make such a claim. That being said, it is also to vague and ambiguous to
claim error with documented scientific fact.

Sounds good to you?

I’d rather not have my name used in Islamic propaganda.

No. I’d rather you simply did not use my name to promote the accuracy of a medieval book. The Qu’ran is lacking in any insight that you might use to justify any divine input into its words.

I gave him the last word.

Of course, your name can only be used to discredit the medieval book, as it has all over the internet.
This will conflict with your polemical aspirations. The problem here is that you wear 2 hats –
one as a scientist and one as a Atheist polemicist.

I have conceded a lot to you, more so than my Muslim apologist job allows me to.
My concessions will allow devout believers to start to envisioning a human origin of the Quran.

Now, I need to push back a little. The video posted does not promote Islamic apologetics –
I conceded your borrowing views to be very possible, and I did not defend the miracle claim.

I will repost the video, and I will delete your comment because I do not want to trigger a back and forth debate with you
on this contradiction – a verse deemed to be too vague and ambiguous to describe modern scientific fact,
is now being used to absolutely contradict modern science. Please also keep in mind, for any scientific error claim, we are demanding
peer reviewed scientific literature to back up the scientific claim, failure to do so, will be viewed as pseudoscience.

This will catch the eyes of others – keep in mind, if you walk in a mosque and ask why the Quran
contradicts science, the Imam will snugly reply those people try to find vague and ambiguous verses
and try to create a controversy. Now those Imams have firm confirmation.

I can’t quite imagine myself walking into a mosque to demand scientific answers — as I’ve said a few times now, they won’t be able to provide them. I’ll also point out that my original commentary on Islamic embryology was not in a mosque, but outside a hotel in Dublin (where they did have Guinness on tap, which I suppose does make it a kind of holy place), and that the only people trying to create controversy were the iERA evangelists who were confronting me. I was just answering their questions.

I am now wondering how many of the “quotes” from Dr Keith L. Moore that professed a respect for the science in the Qu’ran were made up or distorted by the apologists, since they’ll even tell me to my face that I made concessions to the Qu’ran that I simply did not and do not do. I now have firm confirmation that Islamic creationists will freely lie, after all.

Comments

  1. birgerjohansson says

    While the koran has a poor record on embryology, it is a fountain of knowledge about geography. För instance, if you walk far enough to the west, you find the spring into which the sun sets.
    It is also a guide to other religions, like, did you know the jews venerate Ezra the same way the Christians do Jesus?
    And Christians have a trinity: God, Jesus and the virgin Mary.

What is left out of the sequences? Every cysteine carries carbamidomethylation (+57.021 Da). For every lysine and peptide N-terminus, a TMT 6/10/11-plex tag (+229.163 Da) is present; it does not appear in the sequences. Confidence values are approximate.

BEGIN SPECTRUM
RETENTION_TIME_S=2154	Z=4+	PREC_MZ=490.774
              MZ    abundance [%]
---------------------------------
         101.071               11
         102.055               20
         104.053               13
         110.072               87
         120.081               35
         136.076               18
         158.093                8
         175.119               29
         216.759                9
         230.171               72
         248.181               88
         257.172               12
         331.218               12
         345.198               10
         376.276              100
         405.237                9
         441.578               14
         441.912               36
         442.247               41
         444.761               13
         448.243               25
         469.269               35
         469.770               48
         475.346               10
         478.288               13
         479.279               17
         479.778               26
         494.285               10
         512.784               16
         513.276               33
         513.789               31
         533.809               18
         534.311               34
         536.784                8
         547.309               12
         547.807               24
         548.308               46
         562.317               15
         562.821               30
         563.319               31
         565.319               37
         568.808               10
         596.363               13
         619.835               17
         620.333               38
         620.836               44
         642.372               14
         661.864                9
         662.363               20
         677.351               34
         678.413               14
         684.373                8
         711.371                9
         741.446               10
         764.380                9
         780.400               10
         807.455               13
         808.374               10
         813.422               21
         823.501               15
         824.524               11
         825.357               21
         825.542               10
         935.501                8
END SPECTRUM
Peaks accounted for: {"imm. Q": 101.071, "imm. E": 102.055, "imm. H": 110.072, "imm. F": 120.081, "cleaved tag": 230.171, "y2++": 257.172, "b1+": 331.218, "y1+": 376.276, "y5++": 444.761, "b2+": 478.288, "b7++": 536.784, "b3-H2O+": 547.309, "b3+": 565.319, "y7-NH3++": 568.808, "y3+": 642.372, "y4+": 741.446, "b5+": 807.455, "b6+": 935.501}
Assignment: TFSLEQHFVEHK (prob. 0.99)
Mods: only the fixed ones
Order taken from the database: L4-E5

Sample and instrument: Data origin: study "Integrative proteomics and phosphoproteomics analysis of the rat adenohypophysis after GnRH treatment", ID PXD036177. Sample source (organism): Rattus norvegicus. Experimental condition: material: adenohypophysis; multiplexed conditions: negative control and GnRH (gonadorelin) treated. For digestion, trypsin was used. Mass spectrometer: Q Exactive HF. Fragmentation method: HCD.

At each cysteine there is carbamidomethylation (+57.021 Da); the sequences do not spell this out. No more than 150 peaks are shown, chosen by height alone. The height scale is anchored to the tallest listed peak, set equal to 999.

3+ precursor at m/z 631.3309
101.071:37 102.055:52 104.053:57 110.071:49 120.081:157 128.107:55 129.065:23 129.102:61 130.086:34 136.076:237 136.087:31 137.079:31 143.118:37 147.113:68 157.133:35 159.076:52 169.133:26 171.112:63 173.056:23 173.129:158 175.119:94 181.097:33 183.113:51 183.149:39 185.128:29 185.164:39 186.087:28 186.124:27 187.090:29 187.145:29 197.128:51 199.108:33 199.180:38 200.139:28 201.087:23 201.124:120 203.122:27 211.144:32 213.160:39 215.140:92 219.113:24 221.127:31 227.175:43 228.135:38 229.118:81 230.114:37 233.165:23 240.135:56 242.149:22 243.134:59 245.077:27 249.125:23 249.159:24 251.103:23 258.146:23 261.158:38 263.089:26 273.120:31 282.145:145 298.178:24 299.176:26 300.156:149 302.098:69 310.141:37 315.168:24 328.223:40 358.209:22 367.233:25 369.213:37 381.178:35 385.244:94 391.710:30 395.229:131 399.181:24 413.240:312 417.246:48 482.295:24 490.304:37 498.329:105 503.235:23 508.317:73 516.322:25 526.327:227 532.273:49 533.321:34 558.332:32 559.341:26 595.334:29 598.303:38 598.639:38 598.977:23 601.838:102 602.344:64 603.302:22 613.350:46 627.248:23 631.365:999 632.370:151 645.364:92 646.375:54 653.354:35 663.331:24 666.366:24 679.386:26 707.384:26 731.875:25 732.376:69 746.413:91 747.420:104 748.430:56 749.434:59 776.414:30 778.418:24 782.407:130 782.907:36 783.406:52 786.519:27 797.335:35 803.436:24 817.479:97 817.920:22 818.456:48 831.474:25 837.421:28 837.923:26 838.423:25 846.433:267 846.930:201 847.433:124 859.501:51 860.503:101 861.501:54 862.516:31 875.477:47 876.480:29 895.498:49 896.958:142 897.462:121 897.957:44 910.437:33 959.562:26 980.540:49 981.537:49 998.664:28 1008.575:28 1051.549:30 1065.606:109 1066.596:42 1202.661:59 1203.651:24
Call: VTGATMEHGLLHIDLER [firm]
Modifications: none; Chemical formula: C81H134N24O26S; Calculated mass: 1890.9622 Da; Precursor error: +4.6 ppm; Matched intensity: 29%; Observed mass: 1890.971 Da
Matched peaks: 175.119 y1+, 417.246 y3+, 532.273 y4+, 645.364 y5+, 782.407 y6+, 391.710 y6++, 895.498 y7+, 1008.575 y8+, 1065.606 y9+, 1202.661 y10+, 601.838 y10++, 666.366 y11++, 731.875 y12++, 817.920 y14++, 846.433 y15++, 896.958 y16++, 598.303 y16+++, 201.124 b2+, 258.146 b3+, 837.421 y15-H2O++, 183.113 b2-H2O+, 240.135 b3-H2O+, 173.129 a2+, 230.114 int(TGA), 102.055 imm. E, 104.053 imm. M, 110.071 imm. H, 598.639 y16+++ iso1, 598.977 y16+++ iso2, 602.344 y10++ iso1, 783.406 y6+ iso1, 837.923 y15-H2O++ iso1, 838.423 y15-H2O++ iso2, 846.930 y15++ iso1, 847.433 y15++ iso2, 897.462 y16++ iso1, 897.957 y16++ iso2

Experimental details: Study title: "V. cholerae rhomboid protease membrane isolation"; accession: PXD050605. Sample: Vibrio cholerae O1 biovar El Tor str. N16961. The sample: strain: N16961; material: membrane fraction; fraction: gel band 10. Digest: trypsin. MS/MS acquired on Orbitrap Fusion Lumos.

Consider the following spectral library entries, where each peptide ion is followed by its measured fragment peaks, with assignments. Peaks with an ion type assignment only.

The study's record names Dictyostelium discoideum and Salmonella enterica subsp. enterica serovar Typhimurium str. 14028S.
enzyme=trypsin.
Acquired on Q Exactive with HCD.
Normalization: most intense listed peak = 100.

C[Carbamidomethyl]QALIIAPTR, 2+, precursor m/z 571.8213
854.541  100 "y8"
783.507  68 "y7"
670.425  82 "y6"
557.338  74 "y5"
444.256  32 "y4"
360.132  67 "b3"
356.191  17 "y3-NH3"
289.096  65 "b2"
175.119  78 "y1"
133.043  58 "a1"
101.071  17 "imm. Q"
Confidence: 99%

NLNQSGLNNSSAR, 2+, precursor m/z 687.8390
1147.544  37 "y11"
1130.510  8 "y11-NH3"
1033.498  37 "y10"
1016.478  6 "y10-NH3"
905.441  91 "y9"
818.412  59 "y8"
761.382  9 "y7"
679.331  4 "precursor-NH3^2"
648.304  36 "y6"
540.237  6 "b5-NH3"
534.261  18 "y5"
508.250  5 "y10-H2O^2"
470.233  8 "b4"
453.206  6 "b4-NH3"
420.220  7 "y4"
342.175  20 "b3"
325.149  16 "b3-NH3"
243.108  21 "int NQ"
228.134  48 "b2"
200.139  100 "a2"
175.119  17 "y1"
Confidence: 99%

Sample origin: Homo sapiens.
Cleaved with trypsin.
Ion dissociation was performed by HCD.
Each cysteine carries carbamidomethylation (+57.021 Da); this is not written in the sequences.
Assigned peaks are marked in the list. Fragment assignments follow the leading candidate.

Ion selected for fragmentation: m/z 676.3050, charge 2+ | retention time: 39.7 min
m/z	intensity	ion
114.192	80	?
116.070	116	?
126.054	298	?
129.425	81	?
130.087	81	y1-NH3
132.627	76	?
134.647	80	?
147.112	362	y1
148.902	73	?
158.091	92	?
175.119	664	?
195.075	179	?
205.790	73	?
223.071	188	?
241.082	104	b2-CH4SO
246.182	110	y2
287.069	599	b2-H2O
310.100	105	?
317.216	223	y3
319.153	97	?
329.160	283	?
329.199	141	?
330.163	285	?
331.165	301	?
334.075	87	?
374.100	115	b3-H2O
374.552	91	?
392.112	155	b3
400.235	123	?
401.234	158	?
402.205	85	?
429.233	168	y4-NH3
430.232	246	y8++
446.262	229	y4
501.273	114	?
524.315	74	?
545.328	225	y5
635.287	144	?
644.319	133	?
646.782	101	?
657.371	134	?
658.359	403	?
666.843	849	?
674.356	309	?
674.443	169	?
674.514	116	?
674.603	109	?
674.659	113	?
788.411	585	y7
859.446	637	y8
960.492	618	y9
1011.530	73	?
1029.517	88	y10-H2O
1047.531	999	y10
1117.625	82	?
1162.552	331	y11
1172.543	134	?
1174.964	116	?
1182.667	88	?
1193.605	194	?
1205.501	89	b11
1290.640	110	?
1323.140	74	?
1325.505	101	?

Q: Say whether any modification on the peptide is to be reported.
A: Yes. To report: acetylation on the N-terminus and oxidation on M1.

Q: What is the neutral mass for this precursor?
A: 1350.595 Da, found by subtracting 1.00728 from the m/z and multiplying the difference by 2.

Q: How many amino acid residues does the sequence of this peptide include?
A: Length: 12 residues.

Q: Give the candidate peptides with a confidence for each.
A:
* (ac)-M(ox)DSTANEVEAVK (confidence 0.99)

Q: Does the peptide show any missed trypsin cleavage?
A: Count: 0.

2. birgerjohansson says

    Addendum: Finding fun errors in the Bible is a low-hanging fruit. Finding errors in the koran is so easy it is not even funny anymore. And I have not even got to the part where Pharaoh builds the tower of Babylon.

  3. nomdeplume says

    “My concessions will allow devout believers to start to envisioning a human origin of the Quran” seems a strangely revealing thing for an apologist to say. But isn’t it sad that people believe any book is not of “human origin”?

  4. says

    I actually took the trouble to read the special edition of Keith Moore’s embryology text with “Islamic additions”. The quotes are not from Keith Moore The book was published with special permission of the publisher for use in Saudi Arabia but manged to migrate to other parts of the Muslim world. The quotes are from the additions which were written by Abdul Majeed al-Zindani. Zindani studied at Ain Shams University in Egypt, initially studying biology and chemistry before switching to Islamic studies but never completed a degree. He is the founder and head of the Commission on Scientific Signs in the Quran and Sunnah, based in Saudi Arabia. He later went on to found and head the Iman University in Yemen. Not a bad effort although some of the shonky degree mills run out of motel rooms in the USA suggest he’s not alone in this achievement . Zindani’s Islamic additions are distributed throughout the embryology text as separate commentaries. In many cases they contradict the actual embryology text they sit beside. Zindani’s full ignorance of the topic is on display when he suggests that the 23 Carnegie Stages of embryonic development are far too complicated to understand and proposes reducing them to four based on his interpretation of what the Qur’an has to say on the topic. I guess thats what happens when you let a failed undergraduate student write your textbooks. Most Muslim scientists I know indulge in a large amount of head-banging and face-palming when they encounter the science in the Qur’an nonsense. They have a hard enough time promoting scientific literacy without having to cut through that rubbish.